The universe is made of stories, not of atoms. ~Muriel Rukeyser
A new direction from “Throwback Thursday,” let’s think about organizations that do “Wonderful Work” for “We Donate Wednesday.” Please share your ideas of your choices of worthy, favorite causes.
To kick off this new blog feature, here is one organization doing “Wonderful Work” for “We Donate Wednesday”:
There are more than 16.2 -million children in this country who are at risk of hunger. This organization send kids home with backpacks filled with food for their families to eat at home. It is the first organization listed in “Wonderful Work Wednesday” and “We Donate Wednesday.”
“It must be remembered that there is nothing more difficult to plan, more doubtful of success, nor more dangerous to manage than a new system. For the initiator has the enmity of all who would profit by the preservation of the old institution and merely lukewarm defenders in those who gain by the new ones. ”
Here is an inauguration trivia scavenger hunt from Education World: Study Presidential Inaugurations: Some Precedents and Notable Events http://www.educationworld.com/a_lesson/TM/WS_219_2293.shtml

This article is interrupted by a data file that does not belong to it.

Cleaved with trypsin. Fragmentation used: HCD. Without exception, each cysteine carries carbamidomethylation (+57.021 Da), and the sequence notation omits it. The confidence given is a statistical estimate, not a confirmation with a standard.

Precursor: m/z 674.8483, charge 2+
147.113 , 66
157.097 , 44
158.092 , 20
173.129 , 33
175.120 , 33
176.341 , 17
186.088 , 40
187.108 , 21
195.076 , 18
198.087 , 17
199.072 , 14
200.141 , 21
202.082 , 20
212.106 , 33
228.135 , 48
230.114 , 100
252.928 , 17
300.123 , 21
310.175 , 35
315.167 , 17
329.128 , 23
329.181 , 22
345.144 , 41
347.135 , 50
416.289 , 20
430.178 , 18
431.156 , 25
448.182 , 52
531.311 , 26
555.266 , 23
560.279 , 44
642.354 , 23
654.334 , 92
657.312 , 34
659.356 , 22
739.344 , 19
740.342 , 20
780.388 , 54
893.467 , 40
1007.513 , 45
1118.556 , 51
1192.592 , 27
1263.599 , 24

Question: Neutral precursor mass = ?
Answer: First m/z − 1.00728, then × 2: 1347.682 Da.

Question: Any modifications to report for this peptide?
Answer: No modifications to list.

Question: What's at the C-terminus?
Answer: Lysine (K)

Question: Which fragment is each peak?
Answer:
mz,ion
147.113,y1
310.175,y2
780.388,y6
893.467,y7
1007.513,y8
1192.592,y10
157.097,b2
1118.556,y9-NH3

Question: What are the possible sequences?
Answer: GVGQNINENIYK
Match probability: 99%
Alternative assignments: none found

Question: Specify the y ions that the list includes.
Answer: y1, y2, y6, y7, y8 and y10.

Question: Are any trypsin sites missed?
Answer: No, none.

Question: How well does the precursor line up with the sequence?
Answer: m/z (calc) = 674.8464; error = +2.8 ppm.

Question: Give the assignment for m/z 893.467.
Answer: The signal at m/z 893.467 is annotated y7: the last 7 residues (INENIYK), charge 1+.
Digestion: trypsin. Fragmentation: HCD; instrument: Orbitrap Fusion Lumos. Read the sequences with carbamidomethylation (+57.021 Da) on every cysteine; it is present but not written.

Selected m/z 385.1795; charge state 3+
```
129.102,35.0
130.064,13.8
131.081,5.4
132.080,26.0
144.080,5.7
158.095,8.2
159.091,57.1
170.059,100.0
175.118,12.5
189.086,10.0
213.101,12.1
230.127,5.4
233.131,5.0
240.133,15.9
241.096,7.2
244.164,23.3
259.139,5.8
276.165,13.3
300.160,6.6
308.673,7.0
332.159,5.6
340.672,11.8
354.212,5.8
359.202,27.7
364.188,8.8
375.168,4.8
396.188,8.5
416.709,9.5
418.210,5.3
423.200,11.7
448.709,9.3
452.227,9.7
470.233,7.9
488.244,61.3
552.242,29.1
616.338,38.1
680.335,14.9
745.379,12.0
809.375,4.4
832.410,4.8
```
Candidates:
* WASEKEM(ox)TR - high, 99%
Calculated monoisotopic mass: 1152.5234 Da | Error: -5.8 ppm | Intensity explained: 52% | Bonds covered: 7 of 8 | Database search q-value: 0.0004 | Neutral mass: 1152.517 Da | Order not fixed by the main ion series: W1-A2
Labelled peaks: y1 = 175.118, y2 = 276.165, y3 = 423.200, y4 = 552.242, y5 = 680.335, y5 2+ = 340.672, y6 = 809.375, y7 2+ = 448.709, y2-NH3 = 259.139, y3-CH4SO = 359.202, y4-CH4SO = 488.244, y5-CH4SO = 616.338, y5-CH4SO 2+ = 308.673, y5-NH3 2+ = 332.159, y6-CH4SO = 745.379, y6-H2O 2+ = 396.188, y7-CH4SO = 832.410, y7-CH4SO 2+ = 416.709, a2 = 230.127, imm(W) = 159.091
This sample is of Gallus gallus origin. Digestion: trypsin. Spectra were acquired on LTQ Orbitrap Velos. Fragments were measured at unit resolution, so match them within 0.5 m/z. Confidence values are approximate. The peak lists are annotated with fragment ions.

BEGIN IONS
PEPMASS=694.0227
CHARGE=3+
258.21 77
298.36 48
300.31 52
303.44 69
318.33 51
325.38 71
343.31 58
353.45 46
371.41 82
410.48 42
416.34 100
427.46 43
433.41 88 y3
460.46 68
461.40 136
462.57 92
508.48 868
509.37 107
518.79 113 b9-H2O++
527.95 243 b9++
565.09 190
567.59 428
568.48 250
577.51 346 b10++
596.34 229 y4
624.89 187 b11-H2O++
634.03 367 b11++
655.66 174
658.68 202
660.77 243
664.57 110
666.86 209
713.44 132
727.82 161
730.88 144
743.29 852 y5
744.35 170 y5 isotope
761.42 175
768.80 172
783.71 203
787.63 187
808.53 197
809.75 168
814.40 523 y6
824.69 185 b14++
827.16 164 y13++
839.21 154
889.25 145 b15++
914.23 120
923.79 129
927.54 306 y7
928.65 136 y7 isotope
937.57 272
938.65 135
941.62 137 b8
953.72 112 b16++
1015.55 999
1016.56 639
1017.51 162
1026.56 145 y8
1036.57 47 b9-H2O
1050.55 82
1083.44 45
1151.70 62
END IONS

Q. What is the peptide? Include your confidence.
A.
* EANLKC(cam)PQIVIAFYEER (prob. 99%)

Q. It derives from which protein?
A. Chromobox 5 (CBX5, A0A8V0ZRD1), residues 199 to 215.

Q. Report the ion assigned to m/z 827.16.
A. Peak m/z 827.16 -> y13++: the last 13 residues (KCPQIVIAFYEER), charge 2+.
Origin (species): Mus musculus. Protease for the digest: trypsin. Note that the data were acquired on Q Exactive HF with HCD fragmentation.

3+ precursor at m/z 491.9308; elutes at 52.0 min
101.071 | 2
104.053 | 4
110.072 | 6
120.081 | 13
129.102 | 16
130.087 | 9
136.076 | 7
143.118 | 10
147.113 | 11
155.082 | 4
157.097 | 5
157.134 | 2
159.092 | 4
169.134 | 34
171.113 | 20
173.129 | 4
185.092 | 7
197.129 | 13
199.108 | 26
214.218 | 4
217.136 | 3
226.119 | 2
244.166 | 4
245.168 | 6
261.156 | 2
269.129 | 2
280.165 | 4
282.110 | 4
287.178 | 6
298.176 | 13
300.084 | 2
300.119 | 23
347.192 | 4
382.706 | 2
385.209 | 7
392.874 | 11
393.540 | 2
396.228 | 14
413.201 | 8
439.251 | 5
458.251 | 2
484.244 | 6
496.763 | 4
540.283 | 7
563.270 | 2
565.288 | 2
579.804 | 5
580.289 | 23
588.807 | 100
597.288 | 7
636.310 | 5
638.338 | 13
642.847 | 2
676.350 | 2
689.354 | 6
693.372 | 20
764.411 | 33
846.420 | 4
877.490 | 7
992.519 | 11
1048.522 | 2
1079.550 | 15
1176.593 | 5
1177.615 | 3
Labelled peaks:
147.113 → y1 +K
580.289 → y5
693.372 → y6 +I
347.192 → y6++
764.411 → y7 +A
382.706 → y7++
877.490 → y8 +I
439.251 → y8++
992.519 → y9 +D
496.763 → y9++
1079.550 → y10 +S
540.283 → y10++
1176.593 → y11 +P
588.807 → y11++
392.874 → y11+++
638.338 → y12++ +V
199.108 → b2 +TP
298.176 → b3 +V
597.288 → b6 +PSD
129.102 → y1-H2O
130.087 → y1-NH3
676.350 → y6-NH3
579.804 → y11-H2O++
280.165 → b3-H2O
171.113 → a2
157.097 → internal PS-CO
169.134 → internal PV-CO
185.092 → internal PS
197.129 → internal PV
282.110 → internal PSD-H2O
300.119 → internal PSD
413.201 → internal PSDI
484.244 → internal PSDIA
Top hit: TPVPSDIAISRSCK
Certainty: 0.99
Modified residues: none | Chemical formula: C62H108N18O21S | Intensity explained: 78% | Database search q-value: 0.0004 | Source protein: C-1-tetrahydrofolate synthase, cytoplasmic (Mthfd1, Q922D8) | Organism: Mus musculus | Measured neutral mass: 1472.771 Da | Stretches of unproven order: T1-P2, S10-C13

Here is an interesting inauguration trivia quiz from the National Archives:
Learn more about the inauguration from the Smithsonian: http://www.smithsonianmag.com/history/inaugural-firsts-132224366/
Primary Sources put students in the center of the action. The Library of Congress blogs provide links to resources on the presidential inaugurations and the activities that surround it.
Beare, K. (2008) Youtube in the Classroom!
Retrieved from: esl.about.com/od/listeninglessonplans/a/youtube.htm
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Hodgkinson-Williams, C., & Cox, G. (2015). Open educational resources. Moving beyond the hype: A contextualised view of learning with technology in higher education, 37.
Koh, Angeline. International Digital Storyteller, Singapor. Personal Communication, Singapore. March 15, 2015.